The Women’s History Network is presenting six free online sessions under the title Studying Herstories on March 8 covering a wide range of topics from the media through to elites.
Each one will last approximately 40 minutes, with the first beginning at 9:20am, under the heading of Culture, Media, Representations.
The session will see Anna Clark, University of Oxford deliver an address on Exemplary Women: Portraits of Female Patrons and the Early Modern University. This will be followed by Nora Baker, University of Oxford discussing Huguenot Women’s Writing and Self-Representation.
Esther Bennett, University of Newcastle topic will be “A Harlot’s Progress”: Examining Perceptions of Prostitutes through Printed Literature and Visual Satire in Eighteenth-century England.
The Wartime Chanteuse: Investigating the Women Who Sang for the French Resistance, 1940-1944 will be delivered by Clare Church, University of Aberystwyth.
The session concludes with Abigail Murphy, University of Gloucester on The Control of ‘Immoral’ Women in Gloucestershire 1942-1946.
The keynote lecture will be from Dr Lucy Delap under the title ‘She has plenty of go in him’: intersections of gender and disability in twentieth century Britain.
In it Dr Delap will pose the questions: What happens when historians research the lives of people with intellectual disabilities as low paid workers rather than patients? When we turn away from sources produced by the medical establishment and look to vernacular and workplace records?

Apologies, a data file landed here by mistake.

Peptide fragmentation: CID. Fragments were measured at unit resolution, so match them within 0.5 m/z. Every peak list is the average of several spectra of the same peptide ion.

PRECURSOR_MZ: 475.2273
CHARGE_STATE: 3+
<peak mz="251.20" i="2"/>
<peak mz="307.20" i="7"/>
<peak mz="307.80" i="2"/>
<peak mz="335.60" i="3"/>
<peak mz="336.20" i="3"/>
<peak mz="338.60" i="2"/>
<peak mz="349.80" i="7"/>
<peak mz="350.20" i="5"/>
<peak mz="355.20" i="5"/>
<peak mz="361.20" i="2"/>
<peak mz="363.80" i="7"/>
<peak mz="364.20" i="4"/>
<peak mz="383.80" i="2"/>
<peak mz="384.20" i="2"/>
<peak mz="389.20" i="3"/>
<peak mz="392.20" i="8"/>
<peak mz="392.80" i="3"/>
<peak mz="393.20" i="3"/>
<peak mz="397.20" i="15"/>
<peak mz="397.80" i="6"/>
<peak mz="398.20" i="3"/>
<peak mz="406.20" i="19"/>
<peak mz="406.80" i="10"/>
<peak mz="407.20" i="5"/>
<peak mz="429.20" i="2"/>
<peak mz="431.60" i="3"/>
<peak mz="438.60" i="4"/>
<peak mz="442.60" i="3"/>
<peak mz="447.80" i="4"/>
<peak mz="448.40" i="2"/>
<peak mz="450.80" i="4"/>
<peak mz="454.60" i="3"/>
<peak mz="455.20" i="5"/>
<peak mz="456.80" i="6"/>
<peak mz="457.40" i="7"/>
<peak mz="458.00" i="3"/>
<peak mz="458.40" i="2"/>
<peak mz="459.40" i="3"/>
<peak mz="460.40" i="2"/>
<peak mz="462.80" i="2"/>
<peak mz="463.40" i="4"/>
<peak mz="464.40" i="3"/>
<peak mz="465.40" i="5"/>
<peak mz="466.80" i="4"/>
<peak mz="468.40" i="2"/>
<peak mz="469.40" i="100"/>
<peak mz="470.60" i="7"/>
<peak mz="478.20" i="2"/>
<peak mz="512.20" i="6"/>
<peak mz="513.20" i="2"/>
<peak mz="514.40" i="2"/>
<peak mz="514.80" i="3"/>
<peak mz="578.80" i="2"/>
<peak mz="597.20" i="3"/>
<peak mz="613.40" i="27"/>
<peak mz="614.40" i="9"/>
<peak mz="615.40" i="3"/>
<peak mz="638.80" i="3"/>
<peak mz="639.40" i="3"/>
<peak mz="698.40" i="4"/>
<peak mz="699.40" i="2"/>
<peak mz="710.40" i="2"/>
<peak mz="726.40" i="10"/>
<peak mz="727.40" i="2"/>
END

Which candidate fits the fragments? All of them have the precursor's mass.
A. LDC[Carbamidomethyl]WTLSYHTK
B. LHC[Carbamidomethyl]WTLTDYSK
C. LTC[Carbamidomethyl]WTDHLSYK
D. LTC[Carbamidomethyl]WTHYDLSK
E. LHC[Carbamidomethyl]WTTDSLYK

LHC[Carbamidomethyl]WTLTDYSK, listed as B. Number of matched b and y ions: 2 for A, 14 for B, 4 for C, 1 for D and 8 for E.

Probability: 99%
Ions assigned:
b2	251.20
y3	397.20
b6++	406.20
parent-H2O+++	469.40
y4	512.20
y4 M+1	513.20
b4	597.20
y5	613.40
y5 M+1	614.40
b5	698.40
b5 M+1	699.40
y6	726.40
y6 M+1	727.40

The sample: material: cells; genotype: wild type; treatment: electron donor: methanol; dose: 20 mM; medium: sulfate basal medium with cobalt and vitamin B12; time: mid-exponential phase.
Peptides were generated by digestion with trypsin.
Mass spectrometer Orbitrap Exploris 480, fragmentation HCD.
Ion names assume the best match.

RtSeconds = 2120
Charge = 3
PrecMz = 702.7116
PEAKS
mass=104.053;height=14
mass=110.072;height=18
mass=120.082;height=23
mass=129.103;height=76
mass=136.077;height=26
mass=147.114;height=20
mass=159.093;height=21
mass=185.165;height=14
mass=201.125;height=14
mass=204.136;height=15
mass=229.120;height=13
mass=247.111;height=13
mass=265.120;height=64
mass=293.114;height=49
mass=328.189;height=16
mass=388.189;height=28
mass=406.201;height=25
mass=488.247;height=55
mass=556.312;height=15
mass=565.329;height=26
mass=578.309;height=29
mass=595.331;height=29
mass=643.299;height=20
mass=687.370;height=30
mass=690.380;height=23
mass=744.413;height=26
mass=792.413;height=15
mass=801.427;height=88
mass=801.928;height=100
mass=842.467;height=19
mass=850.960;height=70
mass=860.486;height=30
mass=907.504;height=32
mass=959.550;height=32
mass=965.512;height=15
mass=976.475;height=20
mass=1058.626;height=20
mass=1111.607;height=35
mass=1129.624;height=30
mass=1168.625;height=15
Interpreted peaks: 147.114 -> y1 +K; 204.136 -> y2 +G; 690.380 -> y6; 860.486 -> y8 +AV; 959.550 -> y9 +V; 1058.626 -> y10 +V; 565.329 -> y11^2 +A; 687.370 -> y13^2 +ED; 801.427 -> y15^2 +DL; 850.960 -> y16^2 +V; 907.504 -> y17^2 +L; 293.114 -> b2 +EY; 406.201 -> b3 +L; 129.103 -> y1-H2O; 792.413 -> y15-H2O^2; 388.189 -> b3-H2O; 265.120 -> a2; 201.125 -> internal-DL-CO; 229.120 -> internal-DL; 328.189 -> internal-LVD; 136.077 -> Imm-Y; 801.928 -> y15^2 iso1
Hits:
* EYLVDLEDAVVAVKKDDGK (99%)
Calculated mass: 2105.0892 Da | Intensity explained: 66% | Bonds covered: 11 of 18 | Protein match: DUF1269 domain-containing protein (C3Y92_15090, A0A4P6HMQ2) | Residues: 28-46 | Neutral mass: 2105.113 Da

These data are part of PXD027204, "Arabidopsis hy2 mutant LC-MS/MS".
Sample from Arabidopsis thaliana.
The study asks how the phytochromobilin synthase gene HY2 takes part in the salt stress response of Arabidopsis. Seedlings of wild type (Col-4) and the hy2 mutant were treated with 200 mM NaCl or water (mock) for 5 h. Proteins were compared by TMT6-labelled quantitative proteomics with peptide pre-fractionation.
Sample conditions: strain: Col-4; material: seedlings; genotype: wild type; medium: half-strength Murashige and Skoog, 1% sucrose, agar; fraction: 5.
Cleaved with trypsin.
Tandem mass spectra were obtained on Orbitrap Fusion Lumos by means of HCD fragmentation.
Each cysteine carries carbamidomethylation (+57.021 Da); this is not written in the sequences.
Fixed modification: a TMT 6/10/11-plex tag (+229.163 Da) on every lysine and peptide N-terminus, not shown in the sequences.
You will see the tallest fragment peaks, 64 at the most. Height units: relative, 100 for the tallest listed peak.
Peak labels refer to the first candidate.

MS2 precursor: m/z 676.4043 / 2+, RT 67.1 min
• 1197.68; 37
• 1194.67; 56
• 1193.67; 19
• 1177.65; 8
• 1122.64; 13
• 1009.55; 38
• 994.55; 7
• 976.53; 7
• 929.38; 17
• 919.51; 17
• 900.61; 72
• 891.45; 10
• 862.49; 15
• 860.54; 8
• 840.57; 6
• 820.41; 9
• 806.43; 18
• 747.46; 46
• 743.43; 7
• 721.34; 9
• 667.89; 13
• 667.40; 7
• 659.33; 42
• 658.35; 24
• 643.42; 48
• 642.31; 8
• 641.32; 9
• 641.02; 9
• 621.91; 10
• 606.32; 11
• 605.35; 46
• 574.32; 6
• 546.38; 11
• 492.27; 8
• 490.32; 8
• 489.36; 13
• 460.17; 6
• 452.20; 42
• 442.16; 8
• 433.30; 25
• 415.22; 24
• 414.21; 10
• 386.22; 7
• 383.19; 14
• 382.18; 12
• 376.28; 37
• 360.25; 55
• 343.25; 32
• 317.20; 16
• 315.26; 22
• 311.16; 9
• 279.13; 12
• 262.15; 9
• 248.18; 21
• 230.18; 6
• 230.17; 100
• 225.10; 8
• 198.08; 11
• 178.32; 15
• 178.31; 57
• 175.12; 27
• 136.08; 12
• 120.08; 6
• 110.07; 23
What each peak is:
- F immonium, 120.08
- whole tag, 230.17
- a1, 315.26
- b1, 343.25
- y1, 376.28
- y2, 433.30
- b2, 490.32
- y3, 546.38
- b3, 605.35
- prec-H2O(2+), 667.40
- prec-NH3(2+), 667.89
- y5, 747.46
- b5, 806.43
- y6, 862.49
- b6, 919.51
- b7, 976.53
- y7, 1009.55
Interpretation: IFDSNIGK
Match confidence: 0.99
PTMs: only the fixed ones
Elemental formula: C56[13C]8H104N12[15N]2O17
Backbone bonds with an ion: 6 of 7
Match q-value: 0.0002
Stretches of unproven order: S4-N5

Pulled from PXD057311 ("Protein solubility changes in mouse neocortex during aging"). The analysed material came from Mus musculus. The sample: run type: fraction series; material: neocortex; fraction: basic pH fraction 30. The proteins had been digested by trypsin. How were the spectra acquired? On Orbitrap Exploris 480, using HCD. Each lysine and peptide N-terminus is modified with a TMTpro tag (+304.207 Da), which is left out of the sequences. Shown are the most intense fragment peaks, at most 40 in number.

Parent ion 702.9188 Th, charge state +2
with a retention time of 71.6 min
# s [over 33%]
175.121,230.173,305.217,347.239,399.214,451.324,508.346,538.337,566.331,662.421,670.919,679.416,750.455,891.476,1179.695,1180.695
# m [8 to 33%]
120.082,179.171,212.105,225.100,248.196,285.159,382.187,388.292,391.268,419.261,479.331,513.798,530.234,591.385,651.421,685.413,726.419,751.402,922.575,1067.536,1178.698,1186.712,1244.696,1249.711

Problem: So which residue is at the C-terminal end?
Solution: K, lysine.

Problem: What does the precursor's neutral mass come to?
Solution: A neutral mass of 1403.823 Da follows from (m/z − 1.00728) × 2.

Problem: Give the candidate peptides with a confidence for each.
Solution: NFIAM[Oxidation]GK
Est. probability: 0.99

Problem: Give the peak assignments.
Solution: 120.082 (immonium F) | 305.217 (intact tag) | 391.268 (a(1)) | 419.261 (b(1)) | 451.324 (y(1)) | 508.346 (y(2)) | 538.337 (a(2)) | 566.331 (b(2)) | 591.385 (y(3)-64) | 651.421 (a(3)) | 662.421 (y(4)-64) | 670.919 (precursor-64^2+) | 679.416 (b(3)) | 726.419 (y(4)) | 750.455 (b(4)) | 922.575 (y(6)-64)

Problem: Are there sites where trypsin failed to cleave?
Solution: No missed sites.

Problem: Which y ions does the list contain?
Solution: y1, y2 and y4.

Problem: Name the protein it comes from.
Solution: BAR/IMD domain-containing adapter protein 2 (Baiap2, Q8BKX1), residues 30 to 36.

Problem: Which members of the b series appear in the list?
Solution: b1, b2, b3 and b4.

This paper examines the experiences of British workers, employers and public institutions in relation to intellectual disabilities.
By looking at labour markets, gender becomes prominent, with male and female workers having very different experiences of negotiating impairment, workplaces, quotas, state supervision and making a living.
The Women’s History Network is a national association and charity for the promotion of women’s history and the encouragement of women and men interested in women’s history.
Following its establishment in 1991 we have grown year by year and today it is a UK national charity with members including working historians, researchers, independent scholars, teachers, librarians, and many other individuals both within academia and beyond.
Indeed, the network reaches out to welcome women and men from any background who share a passion for women’s history. The WHN is controlled by its members who elect a national steering committee who manage our activities and business.
The full list of sessions on March 8 is available, with links to book free tickets is here.